The Twenty-seventh Sunday in Ordinary Time (C)
Dear brothers and sisters,
People with whom I have spoken in recent days and weeks about the current political situation in these United States of America all seem to say something similar to the cry of the Prophet Habakkuk: “How long, O Lord, must I cry for help and you do not listen” (Habakkuk 1:1)? Many ask how we came to arrive at this moment in our nation’s history. How could we have fallen so low, they ask.
Commentators, pundits, and retirees around their coffee tables all have offered many different, varied, and sometimes contradictory explanations, but most of these conveniently overlook the fundamental reason we see near ruin all about us (cf. Habakkuk 1:3). We have arrived at this moment in our shared history for the simple and tragic reason that we have not kept Saint Paul’s words to Saint Timothy. “So do not be ashamed of your testimony to our Lord, nor of me,” he wrote, “but bear your share of hardship for the gospel with the strength that comes from God” (II Timothy 1:8). As one simple test of this, you might ask yourself, “Am I willing to bear my share of the hardship for the gospel by joining in the Life Chain today, or am I ashamed to defend the dignity of the unborn child?”
We have focused our aspirations not on the Lord Jesus and on the spread of his saving Gospel but on ourselves these past ten, twenty, thirty, forty, fifty, or more years. As those joined to Christ in the waters of Baptism, our lives should be motivated by the love of God and of neighbor, always and everywhere, but too many of our lives are instead motivated by the love of self. We have heard the voice of the Lord and hardened our hearts to him. I daresay we have come to this moment in history for no other reason than the fact that we have sinned against God and against our neighbor by not living our faith in the public square, by not realizing that we are but “unprofitable servants” of Jesus; rather than doing “what we were obliged to do,” we have done our wills (Luke 17:10).
Here we do well to remember what Pope Francis reminded us of this past Thursday, namely, “the answer to the drama of evil lies in the mystery of Christ.” Saint Paul, of course, knew this, which is why he urged Saint Timothy not to be ashamed of witnessing to Jesus Christ before the world. Indeed, his admonition to the young bishop focused on three things: power, love, and self-control. “When we look at the triad [of] ‘power, love, self-control’ as a whole, it is remarkable that the most important, love, occupies the center… The gift of the Spirit is one of power, but it is also the spirit of order, and it is both because it is the power of love.”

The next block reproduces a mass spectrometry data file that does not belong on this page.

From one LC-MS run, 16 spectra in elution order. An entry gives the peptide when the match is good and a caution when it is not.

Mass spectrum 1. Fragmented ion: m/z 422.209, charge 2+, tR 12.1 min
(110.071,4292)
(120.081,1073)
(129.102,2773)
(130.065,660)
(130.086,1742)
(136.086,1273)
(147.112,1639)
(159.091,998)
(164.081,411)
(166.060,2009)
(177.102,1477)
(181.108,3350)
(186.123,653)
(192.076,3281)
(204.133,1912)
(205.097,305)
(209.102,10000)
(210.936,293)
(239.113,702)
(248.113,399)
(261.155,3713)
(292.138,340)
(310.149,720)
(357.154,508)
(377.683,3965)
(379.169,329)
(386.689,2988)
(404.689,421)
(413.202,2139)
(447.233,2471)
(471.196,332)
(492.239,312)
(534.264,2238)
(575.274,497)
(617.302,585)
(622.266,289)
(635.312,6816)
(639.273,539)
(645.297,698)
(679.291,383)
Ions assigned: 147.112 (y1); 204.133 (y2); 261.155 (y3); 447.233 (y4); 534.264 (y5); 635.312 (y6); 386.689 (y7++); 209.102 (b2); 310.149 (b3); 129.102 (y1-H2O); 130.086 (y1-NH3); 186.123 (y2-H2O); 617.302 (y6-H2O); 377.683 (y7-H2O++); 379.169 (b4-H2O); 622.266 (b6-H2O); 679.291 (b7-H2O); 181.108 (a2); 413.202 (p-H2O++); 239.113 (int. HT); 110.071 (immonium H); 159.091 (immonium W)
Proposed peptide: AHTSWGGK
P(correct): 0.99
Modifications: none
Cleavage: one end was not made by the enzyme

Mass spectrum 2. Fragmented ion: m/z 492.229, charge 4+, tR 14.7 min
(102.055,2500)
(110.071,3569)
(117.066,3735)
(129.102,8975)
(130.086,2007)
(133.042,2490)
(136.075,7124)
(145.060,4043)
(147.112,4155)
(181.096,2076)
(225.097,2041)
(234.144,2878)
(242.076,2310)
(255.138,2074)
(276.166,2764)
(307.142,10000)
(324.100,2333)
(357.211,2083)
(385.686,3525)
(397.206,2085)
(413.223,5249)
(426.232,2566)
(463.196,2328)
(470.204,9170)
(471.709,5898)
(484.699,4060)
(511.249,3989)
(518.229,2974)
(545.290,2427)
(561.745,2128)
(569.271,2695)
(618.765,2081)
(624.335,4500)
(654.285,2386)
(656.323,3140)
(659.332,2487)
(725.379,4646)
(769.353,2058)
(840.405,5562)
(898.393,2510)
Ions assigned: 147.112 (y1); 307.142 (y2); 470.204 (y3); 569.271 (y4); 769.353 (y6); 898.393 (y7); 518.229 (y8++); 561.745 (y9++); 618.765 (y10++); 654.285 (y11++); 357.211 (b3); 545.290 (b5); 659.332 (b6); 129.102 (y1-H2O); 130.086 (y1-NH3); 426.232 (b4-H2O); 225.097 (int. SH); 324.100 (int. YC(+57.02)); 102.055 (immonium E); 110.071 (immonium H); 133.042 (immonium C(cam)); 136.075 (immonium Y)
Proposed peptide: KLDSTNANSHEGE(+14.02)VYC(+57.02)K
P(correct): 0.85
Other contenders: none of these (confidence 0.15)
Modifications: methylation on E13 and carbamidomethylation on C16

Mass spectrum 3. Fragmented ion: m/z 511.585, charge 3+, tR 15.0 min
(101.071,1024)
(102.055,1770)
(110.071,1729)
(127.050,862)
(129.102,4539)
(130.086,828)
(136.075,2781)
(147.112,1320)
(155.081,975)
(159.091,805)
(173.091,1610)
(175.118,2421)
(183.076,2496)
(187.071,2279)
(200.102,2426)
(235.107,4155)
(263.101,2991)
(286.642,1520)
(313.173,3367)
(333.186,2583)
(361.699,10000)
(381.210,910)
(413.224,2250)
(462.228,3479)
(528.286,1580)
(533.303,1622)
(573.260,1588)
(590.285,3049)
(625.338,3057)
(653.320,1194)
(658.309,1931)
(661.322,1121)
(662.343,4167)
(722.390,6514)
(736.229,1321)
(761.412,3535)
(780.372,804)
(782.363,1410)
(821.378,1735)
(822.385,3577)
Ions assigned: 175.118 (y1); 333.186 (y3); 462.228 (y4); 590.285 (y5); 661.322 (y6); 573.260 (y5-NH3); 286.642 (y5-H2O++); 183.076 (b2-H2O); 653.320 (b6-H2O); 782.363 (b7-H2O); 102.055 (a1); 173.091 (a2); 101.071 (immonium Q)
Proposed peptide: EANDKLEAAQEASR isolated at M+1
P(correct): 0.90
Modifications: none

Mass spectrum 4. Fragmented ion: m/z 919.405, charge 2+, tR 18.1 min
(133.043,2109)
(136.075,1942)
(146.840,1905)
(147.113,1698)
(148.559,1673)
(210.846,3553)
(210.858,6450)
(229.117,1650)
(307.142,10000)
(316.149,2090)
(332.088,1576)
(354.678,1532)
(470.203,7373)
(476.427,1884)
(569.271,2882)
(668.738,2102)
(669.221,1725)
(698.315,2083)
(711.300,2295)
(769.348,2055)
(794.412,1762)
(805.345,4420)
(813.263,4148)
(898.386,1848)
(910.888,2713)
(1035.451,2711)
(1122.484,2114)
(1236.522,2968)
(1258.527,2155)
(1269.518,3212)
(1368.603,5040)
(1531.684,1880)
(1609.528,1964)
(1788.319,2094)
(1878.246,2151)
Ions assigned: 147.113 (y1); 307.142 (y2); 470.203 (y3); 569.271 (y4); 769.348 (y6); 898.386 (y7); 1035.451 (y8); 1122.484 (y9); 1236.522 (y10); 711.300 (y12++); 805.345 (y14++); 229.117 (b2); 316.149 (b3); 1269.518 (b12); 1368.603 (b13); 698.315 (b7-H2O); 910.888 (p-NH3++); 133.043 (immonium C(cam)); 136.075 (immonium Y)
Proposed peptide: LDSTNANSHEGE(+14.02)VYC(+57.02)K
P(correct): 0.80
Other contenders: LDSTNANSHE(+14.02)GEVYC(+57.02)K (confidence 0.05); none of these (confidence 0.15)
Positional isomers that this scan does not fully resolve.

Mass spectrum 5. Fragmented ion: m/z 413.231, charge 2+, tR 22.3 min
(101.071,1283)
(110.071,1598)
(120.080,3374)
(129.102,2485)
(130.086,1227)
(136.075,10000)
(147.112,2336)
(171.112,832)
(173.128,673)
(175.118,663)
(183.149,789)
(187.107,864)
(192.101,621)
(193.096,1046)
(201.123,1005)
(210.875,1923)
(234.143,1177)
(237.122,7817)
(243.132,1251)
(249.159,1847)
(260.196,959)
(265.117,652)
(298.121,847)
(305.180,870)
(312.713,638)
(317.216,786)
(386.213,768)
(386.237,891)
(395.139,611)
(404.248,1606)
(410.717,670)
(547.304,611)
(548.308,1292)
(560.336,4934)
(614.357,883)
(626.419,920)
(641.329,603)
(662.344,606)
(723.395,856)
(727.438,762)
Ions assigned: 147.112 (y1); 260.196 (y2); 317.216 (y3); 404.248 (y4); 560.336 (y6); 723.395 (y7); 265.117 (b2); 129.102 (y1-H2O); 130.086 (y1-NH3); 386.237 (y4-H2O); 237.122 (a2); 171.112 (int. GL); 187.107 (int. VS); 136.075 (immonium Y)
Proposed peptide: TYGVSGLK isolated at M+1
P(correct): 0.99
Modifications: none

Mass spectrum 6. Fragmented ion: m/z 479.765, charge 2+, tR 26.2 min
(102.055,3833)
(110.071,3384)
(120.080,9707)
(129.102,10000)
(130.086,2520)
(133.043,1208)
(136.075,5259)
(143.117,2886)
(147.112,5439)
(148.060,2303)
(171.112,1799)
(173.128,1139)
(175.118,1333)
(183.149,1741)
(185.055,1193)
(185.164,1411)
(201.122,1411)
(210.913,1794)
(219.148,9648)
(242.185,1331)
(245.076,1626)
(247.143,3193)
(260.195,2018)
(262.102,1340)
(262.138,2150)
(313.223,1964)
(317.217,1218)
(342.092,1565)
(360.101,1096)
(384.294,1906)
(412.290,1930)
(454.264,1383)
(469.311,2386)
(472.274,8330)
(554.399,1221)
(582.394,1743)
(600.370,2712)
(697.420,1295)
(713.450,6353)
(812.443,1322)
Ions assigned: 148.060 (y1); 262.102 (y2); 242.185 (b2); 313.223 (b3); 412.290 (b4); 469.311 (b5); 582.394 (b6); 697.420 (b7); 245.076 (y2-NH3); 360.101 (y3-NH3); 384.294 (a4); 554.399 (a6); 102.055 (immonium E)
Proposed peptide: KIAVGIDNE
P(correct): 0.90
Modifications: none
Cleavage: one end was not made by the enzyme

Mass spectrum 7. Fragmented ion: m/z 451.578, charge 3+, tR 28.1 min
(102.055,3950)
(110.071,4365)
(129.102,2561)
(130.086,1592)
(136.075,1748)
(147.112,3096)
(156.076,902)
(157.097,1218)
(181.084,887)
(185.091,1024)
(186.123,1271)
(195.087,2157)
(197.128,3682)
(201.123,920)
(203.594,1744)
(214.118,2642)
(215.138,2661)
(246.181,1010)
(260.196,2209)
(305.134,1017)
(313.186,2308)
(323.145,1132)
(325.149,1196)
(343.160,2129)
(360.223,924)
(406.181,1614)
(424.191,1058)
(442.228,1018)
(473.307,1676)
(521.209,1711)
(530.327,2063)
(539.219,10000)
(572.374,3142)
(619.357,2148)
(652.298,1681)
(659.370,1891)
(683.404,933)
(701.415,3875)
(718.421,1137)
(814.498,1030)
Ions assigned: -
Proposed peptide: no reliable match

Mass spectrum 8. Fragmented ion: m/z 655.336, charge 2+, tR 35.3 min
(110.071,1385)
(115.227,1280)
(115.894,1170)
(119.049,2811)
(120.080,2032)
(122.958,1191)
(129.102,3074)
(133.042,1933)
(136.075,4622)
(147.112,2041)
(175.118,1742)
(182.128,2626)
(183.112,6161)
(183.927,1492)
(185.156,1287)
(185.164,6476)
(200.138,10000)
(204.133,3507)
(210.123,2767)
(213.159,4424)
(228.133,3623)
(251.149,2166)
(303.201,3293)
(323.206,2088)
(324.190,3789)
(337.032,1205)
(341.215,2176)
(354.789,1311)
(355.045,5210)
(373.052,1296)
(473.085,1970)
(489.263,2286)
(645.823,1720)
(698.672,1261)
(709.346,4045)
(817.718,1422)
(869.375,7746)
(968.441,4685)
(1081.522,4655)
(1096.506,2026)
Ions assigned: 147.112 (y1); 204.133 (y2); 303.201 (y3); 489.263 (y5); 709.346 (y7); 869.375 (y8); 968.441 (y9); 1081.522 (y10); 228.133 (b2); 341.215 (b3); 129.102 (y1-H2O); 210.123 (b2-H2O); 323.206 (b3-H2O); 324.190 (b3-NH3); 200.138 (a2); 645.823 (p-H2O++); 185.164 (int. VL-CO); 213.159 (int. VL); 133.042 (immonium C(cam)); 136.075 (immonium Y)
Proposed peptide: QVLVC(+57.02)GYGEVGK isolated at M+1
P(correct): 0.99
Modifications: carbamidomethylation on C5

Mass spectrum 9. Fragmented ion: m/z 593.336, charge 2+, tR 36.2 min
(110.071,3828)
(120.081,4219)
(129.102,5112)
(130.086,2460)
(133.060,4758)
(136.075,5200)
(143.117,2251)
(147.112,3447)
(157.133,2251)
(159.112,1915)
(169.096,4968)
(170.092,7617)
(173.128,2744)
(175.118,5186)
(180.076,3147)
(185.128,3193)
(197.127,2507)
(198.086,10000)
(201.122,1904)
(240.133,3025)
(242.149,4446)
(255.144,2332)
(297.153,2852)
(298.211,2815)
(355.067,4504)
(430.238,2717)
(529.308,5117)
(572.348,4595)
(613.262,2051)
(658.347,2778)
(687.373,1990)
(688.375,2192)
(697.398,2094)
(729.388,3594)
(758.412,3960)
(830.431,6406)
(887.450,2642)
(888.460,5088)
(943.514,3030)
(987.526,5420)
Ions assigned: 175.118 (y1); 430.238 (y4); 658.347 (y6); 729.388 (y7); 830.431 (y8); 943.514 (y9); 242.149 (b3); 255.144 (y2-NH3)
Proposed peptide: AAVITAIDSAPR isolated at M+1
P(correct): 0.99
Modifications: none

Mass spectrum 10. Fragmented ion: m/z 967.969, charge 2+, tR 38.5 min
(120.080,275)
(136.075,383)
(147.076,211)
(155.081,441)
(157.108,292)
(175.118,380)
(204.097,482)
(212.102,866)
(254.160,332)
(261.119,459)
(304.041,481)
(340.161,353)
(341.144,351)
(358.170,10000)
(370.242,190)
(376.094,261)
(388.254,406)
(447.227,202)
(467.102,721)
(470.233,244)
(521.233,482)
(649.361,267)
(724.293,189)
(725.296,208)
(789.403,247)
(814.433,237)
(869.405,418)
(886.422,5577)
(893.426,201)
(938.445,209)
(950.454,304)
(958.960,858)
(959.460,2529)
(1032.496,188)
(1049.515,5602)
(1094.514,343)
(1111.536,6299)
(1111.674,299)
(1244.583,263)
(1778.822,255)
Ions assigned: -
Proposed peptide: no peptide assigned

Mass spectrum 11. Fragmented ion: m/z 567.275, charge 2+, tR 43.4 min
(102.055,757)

When Saint Paul encouraged Saint Timothy to “stir into flame the gift of God that you have through the imposition of my hands,” he referred to the grace Timothy received when Paul ordained him a Bishop. In doing so, Paul acknowledged Timothy’s faith, but at the same time he expressed his concern that the difficulties Timothy would experience in the exercise of his ministry might make him hesitant to use the gift he received to its fullest extent. Is this not a common temptation for each of us?
In the waters of Baptism and in the outpouring of the Holy Spirit in Confirmation, each us has received a certain gift, a particular grace, for our work in giving witness to Jesus and in proclaiming his gospel. Despite this gift, however, we grow cautious – or even afraid – in exercising this gift in the public square, or even in our homes among our family and friends. We become ashamed of Jesus and worry what others will think of us. Saint Paul urged Saint Timothy not to have such thoughts, but to be instead a loyal servant of Christ and a bold herald of his salvation.
We sometimes grow quiet because we think our faith is not strong enough, not big enough, to speak up more courageously or that we are somehow incapable of giving a good witness to Jesus. But we heard in the Gospel today that “Jesus, when asked by his disciples to increase their faith, told them that the little faith they had, though it be as small as a mustard seed could move mountains, if they would just use it (Luke 17:6). It is not a question of Timothy’s acquiring something he does not already have, but rather of activating what he already has.” So it is with us. It is not a question of our acquiring something we do not already have, but rather of activating what we already have.